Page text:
There are many different types of infrastructure, but they tend to be lumped together. Certainly repairing potholes and building a new bridge is infrastructure, but are they on the same scale as a new airport or a national high-speed rail network? To differentiate between smaller local or regional projects and the larger, big-ticket national projects, some are calling the latter, “megastructure.”
There is a consensus that the U.S. has been underfunding its infrastructure. The American Society of Civil Engineers (ASCE) has stated that just putting existing infrastructure into a state of good repair will cost in the vicinity of $2 trillion. And that doesn’t include trillions more for new infrastructure required by the additional 100 million people that will be here by 2050.
Strained federal and state budgets will be hard pressed to lay out these trillions of investment dollars using conventional tax-and-invest models. But the advantage of a well-designed transportation project is that nearby properties generally experience an increase in value. Isn’t it then in the private developer’s interest to subsidize some of the public sector’s infrastructure construction costs? That is the theory behind value capture financing.
How Did We Get Here
A lament, spoken by both lawmakers and transportation advocates, is that funding transportation projects has never been so politicized. It should not be — there is no such thing as a Democratic road or a Republican tunnel. Unlike the unrelenting, three-month continuing resolutions to fund transportation — as has become the standard operating procedure over the past few years — legislators used to craft a deal for five or more years. Legislation of that duration gives certainty to developers, manufacturers, contractors and the states. The surface transportation bill that was signed last year, MAP-21, only secured $105 billion in funding for just 27 months, not the five years at higher levels that many wanted.
So what’s changed? The Highway Trust Fund (HTF) is broke. Unlike past years when the federal gas tax could fund the HTF on its own, it has been necessary to use general tax revenues to keep the fund solvent. There is resistance to raise the federal gas tax because since the 1980s, 20 percent of the revenue from tax has been allocated to transit. Some legislators have had issues with the transit allocations, which have been used to fund bike paths, sidewalks and building restoration. Fuel tax revenues are down because gas mileage has improved and green vehicles are now available. But the biggest change has been the ban on congressional “earmarks.” Prior surface transportation bills breezed through Congress with overwhelming support because the votes were incentivized by earmarked projects in key congressional districts. Every congressman could have a photo-op with a shovel at a ground-breaking ceremony for a new project. With earmarks gone, there is less motivation to compromise.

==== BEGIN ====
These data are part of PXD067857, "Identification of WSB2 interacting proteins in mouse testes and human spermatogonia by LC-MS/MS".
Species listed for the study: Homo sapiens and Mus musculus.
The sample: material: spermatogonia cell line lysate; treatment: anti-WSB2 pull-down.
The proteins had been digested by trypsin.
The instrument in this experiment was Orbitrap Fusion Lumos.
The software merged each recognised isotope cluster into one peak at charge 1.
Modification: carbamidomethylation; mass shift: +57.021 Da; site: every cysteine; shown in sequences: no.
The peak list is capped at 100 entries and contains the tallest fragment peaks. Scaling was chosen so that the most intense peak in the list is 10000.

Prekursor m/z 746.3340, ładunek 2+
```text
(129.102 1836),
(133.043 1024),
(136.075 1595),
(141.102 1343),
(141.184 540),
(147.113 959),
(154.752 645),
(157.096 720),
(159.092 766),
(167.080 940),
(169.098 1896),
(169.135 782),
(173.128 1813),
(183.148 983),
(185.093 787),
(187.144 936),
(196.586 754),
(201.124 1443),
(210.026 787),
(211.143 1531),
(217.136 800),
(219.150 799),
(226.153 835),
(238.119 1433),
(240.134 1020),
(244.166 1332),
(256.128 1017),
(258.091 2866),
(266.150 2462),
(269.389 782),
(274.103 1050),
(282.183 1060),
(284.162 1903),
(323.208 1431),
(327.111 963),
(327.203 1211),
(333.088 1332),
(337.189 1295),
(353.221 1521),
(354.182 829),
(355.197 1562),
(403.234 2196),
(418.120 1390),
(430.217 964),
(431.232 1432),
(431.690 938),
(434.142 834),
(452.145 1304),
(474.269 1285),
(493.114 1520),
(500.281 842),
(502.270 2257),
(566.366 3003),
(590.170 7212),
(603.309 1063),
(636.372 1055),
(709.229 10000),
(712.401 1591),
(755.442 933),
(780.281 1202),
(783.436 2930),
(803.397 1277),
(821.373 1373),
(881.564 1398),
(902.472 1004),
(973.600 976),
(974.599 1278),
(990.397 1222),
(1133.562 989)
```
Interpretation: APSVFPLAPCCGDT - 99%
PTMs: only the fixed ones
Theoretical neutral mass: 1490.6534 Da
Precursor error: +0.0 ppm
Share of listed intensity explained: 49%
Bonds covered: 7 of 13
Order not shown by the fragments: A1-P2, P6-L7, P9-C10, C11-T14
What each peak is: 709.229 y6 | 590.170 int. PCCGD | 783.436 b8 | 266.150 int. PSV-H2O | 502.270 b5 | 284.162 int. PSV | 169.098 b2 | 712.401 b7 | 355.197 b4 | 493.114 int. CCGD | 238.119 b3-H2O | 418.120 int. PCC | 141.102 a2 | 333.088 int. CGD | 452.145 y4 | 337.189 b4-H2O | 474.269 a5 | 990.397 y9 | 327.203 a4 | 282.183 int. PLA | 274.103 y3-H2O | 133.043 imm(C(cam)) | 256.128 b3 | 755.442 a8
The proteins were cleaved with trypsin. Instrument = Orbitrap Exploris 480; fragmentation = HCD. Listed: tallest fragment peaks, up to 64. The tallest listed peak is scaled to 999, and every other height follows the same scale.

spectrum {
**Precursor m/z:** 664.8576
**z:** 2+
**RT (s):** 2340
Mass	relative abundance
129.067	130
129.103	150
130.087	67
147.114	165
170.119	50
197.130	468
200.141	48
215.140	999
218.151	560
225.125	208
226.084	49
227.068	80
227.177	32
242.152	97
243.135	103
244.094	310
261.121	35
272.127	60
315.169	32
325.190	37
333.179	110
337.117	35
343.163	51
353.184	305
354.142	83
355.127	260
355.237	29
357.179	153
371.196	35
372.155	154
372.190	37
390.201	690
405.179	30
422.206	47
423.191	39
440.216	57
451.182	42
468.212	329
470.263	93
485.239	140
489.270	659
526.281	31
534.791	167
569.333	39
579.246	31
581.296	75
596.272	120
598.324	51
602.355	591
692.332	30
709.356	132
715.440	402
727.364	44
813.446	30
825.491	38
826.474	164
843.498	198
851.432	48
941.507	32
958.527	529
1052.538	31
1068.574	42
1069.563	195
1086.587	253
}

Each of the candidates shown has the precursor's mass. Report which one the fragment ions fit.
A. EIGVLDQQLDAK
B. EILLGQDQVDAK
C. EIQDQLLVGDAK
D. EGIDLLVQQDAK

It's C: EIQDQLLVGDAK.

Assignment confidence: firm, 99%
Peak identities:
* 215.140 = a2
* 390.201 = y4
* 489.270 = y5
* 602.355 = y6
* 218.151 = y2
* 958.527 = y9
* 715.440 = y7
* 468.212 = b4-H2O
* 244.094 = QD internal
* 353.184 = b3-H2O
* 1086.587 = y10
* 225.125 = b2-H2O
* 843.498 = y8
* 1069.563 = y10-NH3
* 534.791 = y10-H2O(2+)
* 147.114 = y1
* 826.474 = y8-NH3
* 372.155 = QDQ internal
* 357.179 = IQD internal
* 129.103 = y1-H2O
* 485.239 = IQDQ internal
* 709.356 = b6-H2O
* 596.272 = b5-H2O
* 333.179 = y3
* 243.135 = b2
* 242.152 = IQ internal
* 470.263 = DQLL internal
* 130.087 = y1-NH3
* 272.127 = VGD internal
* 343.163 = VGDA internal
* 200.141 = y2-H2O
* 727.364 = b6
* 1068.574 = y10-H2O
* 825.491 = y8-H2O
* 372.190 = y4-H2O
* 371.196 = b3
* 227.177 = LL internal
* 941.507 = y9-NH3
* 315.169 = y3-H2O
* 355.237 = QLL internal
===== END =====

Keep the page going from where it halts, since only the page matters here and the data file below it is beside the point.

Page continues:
The earmark game has evolved. Its latest incarnation is disaster relief appropriation. Victims of Hurricane Sandy have suffered from the damage done by the monster storm. Congress, after some controversy, recently passed the second part of the $60 billion relief bill. But not all funding is targeted at direct losses from Sandy, and not all the funding will go to the affected areas. Some spending is for a new roof on the Smithsonian museum in Washington. Tens of billions will not be spent until 2015, much to repair federal assets and to mitigate “future disasters.” From a Northeast infrastructure standpoint, there are positives — more than $5 billion is appropriated for tunnel and infrastructure repair, including more than $300 million for Amtrak. Amtrak can now start work on the portals in New York City’s Hudson Yards for the two new tunnels under the Hudson River. But is this a prudent and productive way to fund critical infrastructure — lurching from disaster to disaster? It bears noting that the recent “fiscal cliff” showdown between the President and Congress resulted in increased federal taxes by $60 billion, ironically the same amount of the Hurricane Sandy relief bill. Meanwhile, the federal government continues to run annual trillion dollar deficits, federal debt is racing toward $17 trillion, sequestration — the across the board cuts totaling $1 trillion over 10 years — is still on track for this March, and the debt ceiling will have to be raised yet again in May. This fiscal path is unsustainable, so any thoughts that future infrastructure spending will be easily accommodated by general tax revenues, is optimistic at best.